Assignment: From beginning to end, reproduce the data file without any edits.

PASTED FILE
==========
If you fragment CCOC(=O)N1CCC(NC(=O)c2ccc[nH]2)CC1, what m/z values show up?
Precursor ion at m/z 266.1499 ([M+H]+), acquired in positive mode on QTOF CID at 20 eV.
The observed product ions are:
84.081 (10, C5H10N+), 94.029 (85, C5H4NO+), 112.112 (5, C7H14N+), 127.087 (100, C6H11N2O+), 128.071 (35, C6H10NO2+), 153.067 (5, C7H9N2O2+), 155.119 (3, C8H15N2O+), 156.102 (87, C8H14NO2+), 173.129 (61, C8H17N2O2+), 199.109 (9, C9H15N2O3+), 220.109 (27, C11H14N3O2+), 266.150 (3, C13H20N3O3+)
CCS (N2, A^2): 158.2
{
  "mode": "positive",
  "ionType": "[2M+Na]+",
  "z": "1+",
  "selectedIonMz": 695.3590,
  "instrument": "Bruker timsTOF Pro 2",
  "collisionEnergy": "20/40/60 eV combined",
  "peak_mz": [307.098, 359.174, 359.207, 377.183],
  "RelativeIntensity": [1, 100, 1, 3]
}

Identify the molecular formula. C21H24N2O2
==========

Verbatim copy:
If you fragment CCOC(=O)N1CCC(NC(=O)c2ccc[nH]2)CC1, what m/z values show up?
Precursor ion at m/z 266.1499 ([M+H]+), acquired in positive mode on QTOF CID at 20 eV.
The observed product ions are:
84.081 (10, C5H10N+), 94.029 (85, C5H4NO+), 112.112 (5, C7H14N+), 127.087 (100, C6H11N2O+), 128.071 (35, C6H10NO2+), 153.067 (5, C7H9N2O2+), 155.119 (3, C8H15N2O+), 156.102 (87, C8H14NO2+), 173.129 (61, C8H17N2O2+), 199.109 (9, C9H15N2O3+), 220.109 (27, C11H14N3O2+), 266.150 (3, C13H20N3O3+)
CCS (N2, A^2): 158.2
{
  "mode": "positive",
  "ionType": "[2M+Na]+",
  "z": "1+",
  "selectedIonMz": 695.3590,
  "instrument": "Bruker timsTOF Pro 2",
  "collisionEnergy": "20/40/60 eV combined",
  "peak_mz": [307.098, 359.174, 359.207, 377.183],
  "RelativeIntensity": [1, 100, 1, 3]
}

Identify the molecular formula. C21H24N2O2